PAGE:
This thread, for instance, has had more than 2,000 unique views in the last week; meanwhile, MFA programs will probably admit somewhere between 2,000 and 4,000 new students this year. Given the small size of the aspiring-poet/writer community, there is ample evidence that this space and others like it are central hitching-posts for the gathering of information on MFA programs. Likewise, I'd point out that many of us (myself included) aren't twenty-one year-olds who just finished college and can easily point to English professors who've guided us on our path toward applying to this-a-one or that-a-one MFA program; I'm 30, a practicing attorney, live nowhere near a major cultural center, and I haven't been in an English classroom in nearly a decade--folks like me need these sorts of fora because, really, other options for information-gathering are limited, and we don't want to become like all those MFA grads who mutter into their beer, "If only I'd known..."

S.





(This post was edited by umass76 on Jan 6, 2007, 9:19 PM)


Clench Million
Charles

Jan 6, 2007, 9:40 PM

Post #211 of 764 (10495 views)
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Quote
I worry for us. For all of us. That this comment should be taken as some sort of support for the USNWR rankings, and not an indictment of them, is incredible.


Uh, it wasn't meant as as an indictment OR as support of the USNWR rankings.
I think you might be getting a little defensive and knee jerk in your responses.

I was merely disagreeing with your factual claims (such as that x or y program is getting less applications) which I know to be false.


(This post was edited by Clench Million on Jan 6, 2007, 9:49 PM)


umass76


Jan 6, 2007, 10:35 PM

Post #212 of 764 (10483 views)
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Clench,
I'm sorry, I didn't mean to overreact. I'm just not sure why else you'd mention that everyone you know who talks about MFA programs pretty much has the same opinions as U.S. News did ten years ago. If you were trying to say that they only have these opinions because they read USNWR97 back in 1997 and since then have remained ignorant of all other (often countervailing) information, why didn't you just say so and make your opinion on the matter clear? I'm not trying to take anyone's words out of context, just to understand where folks are coming from.
S.

P.S. I think the reason I was confused is because you comingled the question of where people "are getting their information from," the notion of "the general reputation of schools, as told to [students] by professors [in college]," and comparing Kealey's rankings to things you hear in "real life." So when you said, "the people I meet in real life talking about programs...continue to list ones almost identical to [USNWR]," it seemed to me that you were saying USNWR97 is synonymous with what "professors" independently believe, and what people in real life (as opposed to "just" on the pages of USNWR) believe, and thus it has some kind of internal validity. The quote:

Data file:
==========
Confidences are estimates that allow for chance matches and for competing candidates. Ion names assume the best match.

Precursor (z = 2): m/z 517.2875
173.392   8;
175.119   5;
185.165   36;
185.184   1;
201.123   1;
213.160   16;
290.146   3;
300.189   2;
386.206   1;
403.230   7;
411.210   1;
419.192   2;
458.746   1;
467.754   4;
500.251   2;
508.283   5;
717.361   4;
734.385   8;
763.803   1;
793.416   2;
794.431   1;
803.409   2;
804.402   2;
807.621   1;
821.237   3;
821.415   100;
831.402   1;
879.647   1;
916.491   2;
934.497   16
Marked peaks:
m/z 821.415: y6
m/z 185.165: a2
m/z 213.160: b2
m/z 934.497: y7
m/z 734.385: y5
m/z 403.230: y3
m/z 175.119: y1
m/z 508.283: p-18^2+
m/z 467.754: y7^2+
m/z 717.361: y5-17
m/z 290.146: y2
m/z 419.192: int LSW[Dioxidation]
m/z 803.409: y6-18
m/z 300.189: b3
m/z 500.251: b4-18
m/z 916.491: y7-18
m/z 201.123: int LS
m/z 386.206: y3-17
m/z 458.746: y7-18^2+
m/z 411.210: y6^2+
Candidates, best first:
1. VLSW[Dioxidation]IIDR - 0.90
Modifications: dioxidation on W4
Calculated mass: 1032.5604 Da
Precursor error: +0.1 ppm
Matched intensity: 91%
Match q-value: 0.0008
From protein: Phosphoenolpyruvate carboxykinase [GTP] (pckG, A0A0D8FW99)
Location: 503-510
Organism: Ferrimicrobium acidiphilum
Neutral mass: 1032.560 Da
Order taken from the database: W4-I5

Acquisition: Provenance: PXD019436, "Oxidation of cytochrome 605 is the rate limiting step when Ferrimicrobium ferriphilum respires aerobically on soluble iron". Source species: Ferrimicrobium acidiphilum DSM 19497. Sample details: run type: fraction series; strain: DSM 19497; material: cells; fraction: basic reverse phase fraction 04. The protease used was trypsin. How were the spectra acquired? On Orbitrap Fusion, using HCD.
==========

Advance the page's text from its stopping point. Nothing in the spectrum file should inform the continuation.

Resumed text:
"All I'm saying is that most people who are looking at MFA programs aren't getting their information from people like Kelaey, for good or bad. They are getting it more from the USNWR rankings or from the general reputation of schools, as told to them by professors in undergrad....the talk of people like Kealey and the attacks (quite often misinformed, frankly) on Columbia and similar top schools on these kinds of internet sites might very well start hurting its [Columbia's] reputation, but I don't think their influence has shown up yet in the general writing world. The people I meet in real life talking about programs they want to go to continue to list ones almost identical to the 1997 rankings."

I hope you can see why I was confused.


umass76


Jan 6, 2007, 10:36 PM

Post #213 of 764 (10482 views)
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P.S. I admit I've said a lot here; did I really say that I knew applications were going down at Iowa and Columbia? Can you tell me where I said that? If I did, I'll retract it--I don't have that information and don't think I ever claimed to have it. I hope you'll be as fair--and non-knee-jerk?--with me as I'm trying to be with you. I also want to point out that while Columbia has indeed been discussed in terms of how it presents itself to prospective students, nothing which was said here in that context was misinformed. [Largely because it's just my opinion, and therefore not based on some sort of objective "information" which would/could "prove" me wrong; and any funding information was simply taken from the school's incredibly-offputting website]. Anyway, I've never claimed to know anything about life inside the program, and haven't said so, either. If there's defensiveness here, I imagine it would most likely present itself in the form of anyone here who's in the Columbia MFA program. Are you?